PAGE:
As I prayed over the words and thoughts I was sharing today, several important points came to my mind, especially because they are woven into the life of David and his family.

First of all, we need to begin our look at the difference between lust and love by getting a definition of the word “lust.” The word “lust” is an Old English word, a noun, with a meaning quite different than today. The original connotation of the word “lust” was rather neutral, meaning pleasure or desires that were not considered sinful. However, the current use of the word “lust” has a contemporary meaning which refers to “intense, unrestrained, obsessive desires or cravings.”

Unfortunately, in society today, it is way too easy to take a word like “lust,” and throw it around in labeling the behavior of others, without thinking about a broader perspective which we find reflected in the Biblical story of Amnon and Tamar.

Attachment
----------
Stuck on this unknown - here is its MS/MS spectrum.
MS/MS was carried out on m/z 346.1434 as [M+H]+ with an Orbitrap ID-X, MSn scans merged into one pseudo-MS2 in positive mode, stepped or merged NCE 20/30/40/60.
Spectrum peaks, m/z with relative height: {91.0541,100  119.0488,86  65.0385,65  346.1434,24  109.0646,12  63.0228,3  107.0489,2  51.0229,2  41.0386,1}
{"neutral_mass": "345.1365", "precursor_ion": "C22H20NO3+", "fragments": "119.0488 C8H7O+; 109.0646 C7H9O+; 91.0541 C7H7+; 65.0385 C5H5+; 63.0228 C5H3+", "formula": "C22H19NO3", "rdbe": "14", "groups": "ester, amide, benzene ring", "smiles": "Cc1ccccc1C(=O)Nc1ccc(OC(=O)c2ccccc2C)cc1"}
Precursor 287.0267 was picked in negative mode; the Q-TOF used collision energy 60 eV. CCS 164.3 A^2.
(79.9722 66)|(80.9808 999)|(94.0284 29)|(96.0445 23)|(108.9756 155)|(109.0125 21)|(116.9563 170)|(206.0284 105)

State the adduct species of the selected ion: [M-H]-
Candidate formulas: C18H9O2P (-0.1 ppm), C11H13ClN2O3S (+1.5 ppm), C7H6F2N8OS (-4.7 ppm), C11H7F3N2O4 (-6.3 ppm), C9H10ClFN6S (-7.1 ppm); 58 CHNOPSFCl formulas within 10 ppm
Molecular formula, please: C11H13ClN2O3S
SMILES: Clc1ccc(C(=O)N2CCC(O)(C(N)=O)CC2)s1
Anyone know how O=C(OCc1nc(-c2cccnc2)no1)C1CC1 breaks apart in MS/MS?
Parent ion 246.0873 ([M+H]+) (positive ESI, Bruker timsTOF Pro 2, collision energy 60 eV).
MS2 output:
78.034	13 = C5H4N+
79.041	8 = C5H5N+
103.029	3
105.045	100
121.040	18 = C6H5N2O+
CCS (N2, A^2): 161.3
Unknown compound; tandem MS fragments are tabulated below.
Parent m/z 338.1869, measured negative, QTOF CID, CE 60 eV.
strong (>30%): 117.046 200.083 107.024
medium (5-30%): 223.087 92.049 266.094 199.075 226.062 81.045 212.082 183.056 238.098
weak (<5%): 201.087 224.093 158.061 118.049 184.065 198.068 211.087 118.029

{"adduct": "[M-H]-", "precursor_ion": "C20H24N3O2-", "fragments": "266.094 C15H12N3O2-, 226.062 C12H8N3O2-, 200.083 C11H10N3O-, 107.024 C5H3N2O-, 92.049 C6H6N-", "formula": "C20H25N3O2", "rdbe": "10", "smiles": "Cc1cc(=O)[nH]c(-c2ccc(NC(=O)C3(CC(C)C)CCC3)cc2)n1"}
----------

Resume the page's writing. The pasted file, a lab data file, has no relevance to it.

In David’s home, unrestrained behavior, whether it was marrying more than one woman or taking another man’s wife or murdering an innocent soldier, all became actions driven by unholy desires. As we have witnessed, David’s children, sadly, grew up in an environment where self-restraint was not practiced many times by their own father.

Second, Amnon said he “loved” his sister. This statement also got me to thinking about where Amnon got his example of what “love” was all about. Was it from his father’s one-night-stand with Bathsheba? Often our view of what supposed “love” is all about is colored by those we encounter who use the word in a way which may not reflect the beauty of heavenly love. What’s more, how the society we live in views love can also tarnish this gift from heaven.

This brings me to the third thought about comparisons between lust and love. It is easy to take a word like “lust” and give it a limited meaning. We may think lust deals only with sexual desires. We can mistakenly believe that only a certain physical act qualifies us to fall into lustful behavior. I found it interesting that my dictionary, when describing “lust” stated, “such as an intense desire for money.”